Crystal Palace are staking a claim to be recognised as the oldest professional football in the world after research found a direct connection to the team established in 1861, who were founder members of the Football Association.
The claim overturns 150 years of conventional footballing wisdom – according to the Football Association, non-league Sheffield FC, founded on October 24th 1857, is the world’s oldest club, and Notts County, founded in November 1862, is the oldest league club.
But research by author Peter Manning has established that Crystal Palace – commonly believed even by its own supporters to have been founded in 1905 – can claim a link back to the Crystal Palace football team established in 1861, which played its first match in March 1862.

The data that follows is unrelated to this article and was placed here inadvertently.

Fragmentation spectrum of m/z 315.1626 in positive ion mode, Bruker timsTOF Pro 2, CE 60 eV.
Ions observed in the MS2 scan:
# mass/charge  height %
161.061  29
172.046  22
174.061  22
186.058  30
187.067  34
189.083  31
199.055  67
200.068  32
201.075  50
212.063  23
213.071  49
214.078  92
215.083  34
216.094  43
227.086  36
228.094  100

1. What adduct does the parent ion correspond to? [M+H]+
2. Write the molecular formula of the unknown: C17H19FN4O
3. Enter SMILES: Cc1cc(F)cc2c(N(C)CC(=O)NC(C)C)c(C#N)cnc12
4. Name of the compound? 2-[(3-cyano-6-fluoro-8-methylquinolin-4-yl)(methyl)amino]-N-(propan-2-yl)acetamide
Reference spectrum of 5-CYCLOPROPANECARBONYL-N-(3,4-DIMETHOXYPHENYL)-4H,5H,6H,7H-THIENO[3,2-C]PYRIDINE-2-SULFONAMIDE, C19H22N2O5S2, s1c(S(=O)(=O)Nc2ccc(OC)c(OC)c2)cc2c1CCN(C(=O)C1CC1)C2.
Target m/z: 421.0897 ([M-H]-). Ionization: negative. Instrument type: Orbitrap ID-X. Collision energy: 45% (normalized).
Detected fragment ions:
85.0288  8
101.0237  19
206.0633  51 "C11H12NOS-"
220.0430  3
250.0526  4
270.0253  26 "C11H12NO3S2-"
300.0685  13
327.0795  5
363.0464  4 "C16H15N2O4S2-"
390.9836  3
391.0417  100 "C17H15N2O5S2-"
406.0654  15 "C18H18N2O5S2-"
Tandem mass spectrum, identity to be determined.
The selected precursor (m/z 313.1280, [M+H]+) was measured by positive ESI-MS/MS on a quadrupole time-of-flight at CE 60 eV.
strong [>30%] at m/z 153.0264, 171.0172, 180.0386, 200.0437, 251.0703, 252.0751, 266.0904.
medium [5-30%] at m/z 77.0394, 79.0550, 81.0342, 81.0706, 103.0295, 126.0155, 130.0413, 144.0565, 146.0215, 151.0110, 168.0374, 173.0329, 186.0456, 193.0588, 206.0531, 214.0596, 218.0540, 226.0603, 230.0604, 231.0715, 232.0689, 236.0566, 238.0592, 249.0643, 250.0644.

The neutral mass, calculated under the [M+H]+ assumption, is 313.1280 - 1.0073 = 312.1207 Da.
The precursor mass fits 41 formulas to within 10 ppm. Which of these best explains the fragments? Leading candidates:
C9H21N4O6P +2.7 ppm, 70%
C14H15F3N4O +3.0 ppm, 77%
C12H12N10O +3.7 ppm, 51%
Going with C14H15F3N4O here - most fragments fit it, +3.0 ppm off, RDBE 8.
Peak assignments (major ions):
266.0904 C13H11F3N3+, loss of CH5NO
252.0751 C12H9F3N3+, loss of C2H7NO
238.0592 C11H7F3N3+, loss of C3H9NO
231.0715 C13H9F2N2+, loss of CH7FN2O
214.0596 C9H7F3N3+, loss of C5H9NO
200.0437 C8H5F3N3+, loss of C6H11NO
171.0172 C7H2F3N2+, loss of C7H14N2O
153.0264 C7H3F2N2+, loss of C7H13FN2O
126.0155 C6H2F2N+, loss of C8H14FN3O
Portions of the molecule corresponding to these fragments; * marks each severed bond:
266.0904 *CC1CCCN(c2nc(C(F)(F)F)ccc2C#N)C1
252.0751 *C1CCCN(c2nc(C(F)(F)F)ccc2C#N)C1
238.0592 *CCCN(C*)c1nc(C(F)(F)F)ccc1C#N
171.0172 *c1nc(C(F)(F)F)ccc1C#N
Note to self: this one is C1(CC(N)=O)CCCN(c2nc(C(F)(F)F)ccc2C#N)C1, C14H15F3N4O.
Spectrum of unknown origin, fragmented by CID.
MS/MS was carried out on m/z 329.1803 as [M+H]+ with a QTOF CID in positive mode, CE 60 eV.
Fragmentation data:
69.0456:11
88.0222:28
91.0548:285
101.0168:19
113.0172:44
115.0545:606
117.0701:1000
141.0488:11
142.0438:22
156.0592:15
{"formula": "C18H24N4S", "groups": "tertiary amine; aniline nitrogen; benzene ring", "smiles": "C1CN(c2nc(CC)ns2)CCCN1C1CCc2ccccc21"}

The Crystal Palace Company was set up in 1852 to manage the giant cast-iron and glass structure moved from Hyde Park to Sydenham after the Great Exhibition.
The Crystal Palace at Sydenham was the world’s first major theme park and was set in 200 acres of grounds. As part of its business plan the company laid a cricket pitch in June 1857 and the Crystal Palace Club was formed. Thomas Farquhar, chairman of the Crystal Palace Company, was its first president.
In Victorian England serious cricketers played football in the winter to keep fit and the Crystal Palace cricketers set up their own football team in 1861. Playing in blue and white, their first reported match was against Forest FC on March 15, 1862.